They are the little plastic blocks you step on in the dark that make you curse under your breath — the pieces of castles before they fit together. They satisfactorily click into place to prove to you that what you build will last. Lego blocks were what started it all for Abhinay Ashutosh, a CAS junior who majors in computer science and minors in business and math.
Ashutosh’s obsession with creating mini universes with plastic pieces turned into a love for Java, which provided new building blocks — this time in the infinite world of computers. This interest led to the creation of computer games, iPhone applications and improvements to NYU Albert.
“The summer after ninth grade, I had the idea of just building a game. I played games online … so I thought, why don’t I make one myself?” Ashutosh said.
With this willingness to create, Ashutosh taught himself the fundamentals of Java in just three months by creating his first game, called “Dodge It,” which involved controlling a small cube to avoid lasers.
After arriving at NYU, Ashutosh saw that he could build beyond entertainment and create something that students could integrate into their daily lives. His first project was a calendar and time management application for the iPhone called Caleido, which now has about half a million downloads and around 250,000 active users.
“There was recently a review on the app from someone who has difficulty seeing,” Ashutosh said. “And they just said, ‘Hey, I really love this app because it is easier to see and use on my phone, thank you so much.’ For me that was just like, wow — even if I helped just one person, it is amazing to help them interact with their world in a different way.”
After seeing how his technology could be essential to everyday life, Ashutosh created the NYU Events app, hoping to connect NYU’s many communities on a daily basis.
“Everyone is kind of siloed into their own communities, and I think that creates a boring way of life,” Ashutosh said. “Real innovation, real creativity and real fun comes from bringing two seemingly different communities together.”
Ashutosh hopes to leave behind a closer community through these apps, as well as through his involvement with TEDxNYU. While being vice president last year and president this year, Ashutosh has planned conferences and events to involve NYU students and make them excited about what their colleagues are doing, regardless of their field of study.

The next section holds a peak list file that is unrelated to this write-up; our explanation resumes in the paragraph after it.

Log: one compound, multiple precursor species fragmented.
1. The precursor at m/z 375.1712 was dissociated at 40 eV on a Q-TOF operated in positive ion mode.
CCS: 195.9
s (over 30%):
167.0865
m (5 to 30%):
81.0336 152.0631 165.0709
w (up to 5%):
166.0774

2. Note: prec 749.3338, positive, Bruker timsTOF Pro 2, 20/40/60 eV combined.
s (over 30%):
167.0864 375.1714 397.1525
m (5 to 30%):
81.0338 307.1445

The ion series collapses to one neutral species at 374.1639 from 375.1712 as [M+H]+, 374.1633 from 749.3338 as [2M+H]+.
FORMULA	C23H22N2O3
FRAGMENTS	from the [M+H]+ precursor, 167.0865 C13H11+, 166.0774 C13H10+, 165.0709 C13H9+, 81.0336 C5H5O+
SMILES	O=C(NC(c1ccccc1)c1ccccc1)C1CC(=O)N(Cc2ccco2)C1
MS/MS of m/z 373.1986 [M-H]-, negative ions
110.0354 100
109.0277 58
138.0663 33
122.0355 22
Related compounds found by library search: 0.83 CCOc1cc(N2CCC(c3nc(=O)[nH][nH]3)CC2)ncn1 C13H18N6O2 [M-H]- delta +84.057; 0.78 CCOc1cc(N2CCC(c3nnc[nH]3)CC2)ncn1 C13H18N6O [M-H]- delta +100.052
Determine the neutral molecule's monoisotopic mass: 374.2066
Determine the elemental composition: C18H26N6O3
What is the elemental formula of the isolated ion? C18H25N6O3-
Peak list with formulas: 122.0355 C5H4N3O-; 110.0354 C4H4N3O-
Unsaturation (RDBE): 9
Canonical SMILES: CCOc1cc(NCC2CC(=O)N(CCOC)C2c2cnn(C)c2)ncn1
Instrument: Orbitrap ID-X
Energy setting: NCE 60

Stern alumnus Griffin Dooling, who was TEDxNYU president last year, saw first-hand the effect of Ashutosh’s plan to focus on school-specific events that interweave students who might normally never interact with each other.
“When Abhi came in, he built an entirely new strategy,” Dooling said. “We always had strong community engagement because of the TED brand, but when Abhi built his team we started becoming much more about individuals within the organization having the opportunity to connect with topics they were most passionate about on a local basis.”
Ashutosh’s goal to foster community and make things simpler and easier for people to communicate is best shown through one of his current projects, Kipin Hall. The company focuses on education, retention and adherence through an online platform of over 60,000 users.
“We started off with the idea of communication — professors, students and alumni, communicating in general,” Ashutosh said. “The big thing there is keeping kids in school through technology.”
Despite Ashutosh’s commitment to education, he does not consider being a student his first priority at NYU. Instead, his interest in connecting to students has guided him throughout his college career.
“Honestly, I’m not the kind of student who likes school,” Ashutosh said. “For me school is more about the connections, the people that you meet here and the conversations that you have. My real goal is to, yes go to school, yes get a degree, but use the connections that I have here to build other things.”
Steinhardt junior Alexandra Cardinalem, who worked as a director at TEDxNYU with Ashutosh, said he exhibits pure excitement when developing new ideas at TEDxNYU and in the tech community.
“He was telling me about his latest app and was actually giggling about it,” Cardinale said. “He’s the kind of guy who thrives off of knowing he could make something better, more perfect.”
Recently, Ashutosh won two awards at NYU — the All-University President’s Service Award for fostering the tech community through [email protected] and TEDxNYU and the Max Goldstein Computer Science Award for his creativity in redesigning Albert.
“It went from building things with Legos to building things with computers, and things you can do anytime, anywhere, as long as you have a computer, which is why I still love it today,” Ashutosh said. “With computer science, it’s just on-the-go building. It’s creating.”
Email Hannah Treasure at h[email protected] A version of this article appeared in the 2014 Influential print edition.